The United States Court of Appeals for the Eighth Circuit handed down a major tort ruling in throwing out the $1.8 million judgment awarded to former Minnesota Gov. Jesse Ventura. Ventura alleged that he was defamed in the late author Chris Kyle’s bestselling book “American Sniper.” The court cited various errors at trial, including a faulty instruction on the actual malice standard for defamation and the misuse of unjust enrichment as a basis for the damages. The trial showed clear and frankly surprising errors by both Ventura’s counsel and the trial judge.
Kyle was a sniper for a United States Navy Sea, Air and Land (SEAL) team — made famous after his death in the movie “American Sniper.” His book, “American Sniper: The Autobiography of the Most Lethal Sniper in U.S. Military History” included a subchapter entitled “Punching Out Scruff Face.” It described punching out Scruff Face for making offensive remarks about the SEALs at a gathering following the funeral of a SEAL killed in combat. Kyle later revealed “Scruff Face” was James Janos, better known as Jesse Ventura. The alleged fight occurred at McP’s, a bar in Coronado, California. Kyle wrote: “Scruff started running his mouth about the war and everything and anything he could connect to it. President Bush was an asshole. We were only over there [Iraq] because Bush wanted to show up his father. We were doing the wrong thing, killing men and women and children and murdering. . . . Scruff said he hates America.” He said he told Ventura to “cool it” but that Ventura took a swing at him. Kyle said that he “laid him out. Tables flew. Stuff happened. Scruff Face ended up on the floor.”
Ventura, however, denied a fight ever occurred and denied making the statement. He sued Kyle in a diversity action under Minnesota law for defamation, misappropriation, and unjust enrichment. Both sides produced witness accounts. The jury found in favor of Ventura on the defamation claim, awarding $500,000 in damages, but found in Kyle’s favor on the misappropriation claim.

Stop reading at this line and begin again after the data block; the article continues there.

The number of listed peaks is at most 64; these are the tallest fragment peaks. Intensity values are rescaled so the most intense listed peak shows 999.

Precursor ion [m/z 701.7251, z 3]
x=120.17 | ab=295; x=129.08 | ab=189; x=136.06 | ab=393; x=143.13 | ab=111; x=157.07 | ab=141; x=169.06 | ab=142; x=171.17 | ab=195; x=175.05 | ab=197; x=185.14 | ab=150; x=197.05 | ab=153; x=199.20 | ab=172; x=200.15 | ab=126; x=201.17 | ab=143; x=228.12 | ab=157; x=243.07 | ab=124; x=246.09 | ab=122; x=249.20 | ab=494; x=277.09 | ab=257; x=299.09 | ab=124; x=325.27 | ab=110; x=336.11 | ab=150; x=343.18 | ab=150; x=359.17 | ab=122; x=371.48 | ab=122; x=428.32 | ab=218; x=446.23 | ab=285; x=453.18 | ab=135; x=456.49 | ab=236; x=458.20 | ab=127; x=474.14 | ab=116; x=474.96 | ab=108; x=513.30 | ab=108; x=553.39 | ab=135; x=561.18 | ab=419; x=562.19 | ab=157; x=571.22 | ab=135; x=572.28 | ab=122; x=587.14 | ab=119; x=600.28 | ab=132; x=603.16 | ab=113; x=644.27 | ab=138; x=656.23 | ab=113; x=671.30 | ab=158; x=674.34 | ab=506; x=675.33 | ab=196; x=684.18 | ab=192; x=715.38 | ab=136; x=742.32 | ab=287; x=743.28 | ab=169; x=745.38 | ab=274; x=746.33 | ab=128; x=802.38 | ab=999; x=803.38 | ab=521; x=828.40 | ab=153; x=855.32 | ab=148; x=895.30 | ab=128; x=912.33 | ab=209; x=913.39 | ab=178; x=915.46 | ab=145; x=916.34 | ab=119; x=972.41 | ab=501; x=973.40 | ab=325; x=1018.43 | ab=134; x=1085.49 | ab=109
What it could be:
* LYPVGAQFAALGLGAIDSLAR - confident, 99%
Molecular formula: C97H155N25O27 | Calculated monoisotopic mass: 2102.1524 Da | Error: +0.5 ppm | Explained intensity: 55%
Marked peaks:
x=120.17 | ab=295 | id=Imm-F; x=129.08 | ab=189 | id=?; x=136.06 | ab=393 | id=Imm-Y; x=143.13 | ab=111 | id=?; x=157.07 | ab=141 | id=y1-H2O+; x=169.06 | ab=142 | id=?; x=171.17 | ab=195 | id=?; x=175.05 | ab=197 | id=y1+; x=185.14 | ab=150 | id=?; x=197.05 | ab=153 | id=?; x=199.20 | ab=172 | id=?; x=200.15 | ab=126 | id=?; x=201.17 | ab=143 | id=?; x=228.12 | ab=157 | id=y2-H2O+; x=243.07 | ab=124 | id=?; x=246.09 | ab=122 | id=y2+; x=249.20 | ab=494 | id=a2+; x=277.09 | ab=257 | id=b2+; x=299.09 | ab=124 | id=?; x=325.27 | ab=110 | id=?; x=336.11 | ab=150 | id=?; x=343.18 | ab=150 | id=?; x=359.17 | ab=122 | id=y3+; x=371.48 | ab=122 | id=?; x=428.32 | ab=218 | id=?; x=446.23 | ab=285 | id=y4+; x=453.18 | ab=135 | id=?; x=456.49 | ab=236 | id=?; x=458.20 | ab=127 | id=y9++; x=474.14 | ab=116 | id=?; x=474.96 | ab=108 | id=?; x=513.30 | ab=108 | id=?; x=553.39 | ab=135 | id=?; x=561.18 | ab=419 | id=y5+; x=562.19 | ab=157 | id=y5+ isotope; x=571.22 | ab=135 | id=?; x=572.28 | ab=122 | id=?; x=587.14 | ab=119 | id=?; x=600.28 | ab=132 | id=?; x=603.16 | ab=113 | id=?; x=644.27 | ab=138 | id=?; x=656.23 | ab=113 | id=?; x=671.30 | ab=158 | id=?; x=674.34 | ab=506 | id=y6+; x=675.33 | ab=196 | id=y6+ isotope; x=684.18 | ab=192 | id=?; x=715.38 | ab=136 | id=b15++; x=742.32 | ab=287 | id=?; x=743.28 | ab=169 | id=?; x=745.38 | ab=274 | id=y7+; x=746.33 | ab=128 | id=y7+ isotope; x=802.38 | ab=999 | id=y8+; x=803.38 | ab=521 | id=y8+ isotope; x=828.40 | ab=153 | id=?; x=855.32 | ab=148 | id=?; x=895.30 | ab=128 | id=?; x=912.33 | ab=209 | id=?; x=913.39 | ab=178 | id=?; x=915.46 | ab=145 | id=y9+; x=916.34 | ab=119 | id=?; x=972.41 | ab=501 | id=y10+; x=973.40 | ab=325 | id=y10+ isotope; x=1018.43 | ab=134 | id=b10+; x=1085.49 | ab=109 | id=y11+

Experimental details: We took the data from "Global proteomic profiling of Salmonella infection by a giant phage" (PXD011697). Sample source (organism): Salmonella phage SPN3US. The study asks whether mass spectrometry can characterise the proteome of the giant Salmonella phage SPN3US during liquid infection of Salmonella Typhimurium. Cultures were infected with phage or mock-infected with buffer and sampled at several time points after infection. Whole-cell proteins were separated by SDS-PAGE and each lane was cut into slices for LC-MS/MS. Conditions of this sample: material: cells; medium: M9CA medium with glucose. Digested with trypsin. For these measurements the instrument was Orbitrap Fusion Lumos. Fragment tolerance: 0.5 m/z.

The court adopted the jury suggested award in 2014 of $500,000 for defamation and $1.3 million for unjust enrichment against Kyle’s estate. The Eighth Circuit has now tossed that award.
One of the most surprising parts of the trial was Ventura’s counsel’s statement during closing argument that HarperCollins’s “insurer is on the hook if you find that Jesse Ventura was defamed” and “Kyle is an additional insured for defamation under the publisher’s insurance policy.” First-year law students are taught that it is entirely improper to make such an argument before a jury. It is astonishing to see it made in a major, high-profile trial. The Eighth Circuit found that the comments were clearly calculated and intentional by counsel. The trial court also failed to act to properly correct the error of counsel.
The court then found as a matter of law that no unjust enrichment claim could be maintained:
Under Minnesota law, “to prevail on a claim of unjust enrichment, a claimant must establish an implied-in-law or quasi-contract in which the defendant received a benefit of value that unjustly enriched the defendant in a manner that is illegal or unlawful.” Caldas v. Affordable Granite & Stone, Inc., 820 N.W.2d 826, 838 (Minn. 2012). We agree with Kyle that “Ventura cannot maintain a claim for unjust enrichment because he had no pre-existing contractual or quasi-contractual relationship with Kyle.”
The decision is an embarrassing blow to Ventura’s counsel who committed a clear and shocking error. It is also an embarrassing reversal for U.S. District Judge Richard Kyle, no relation to Chris Kyle.
Here is the opinion: Ventura decision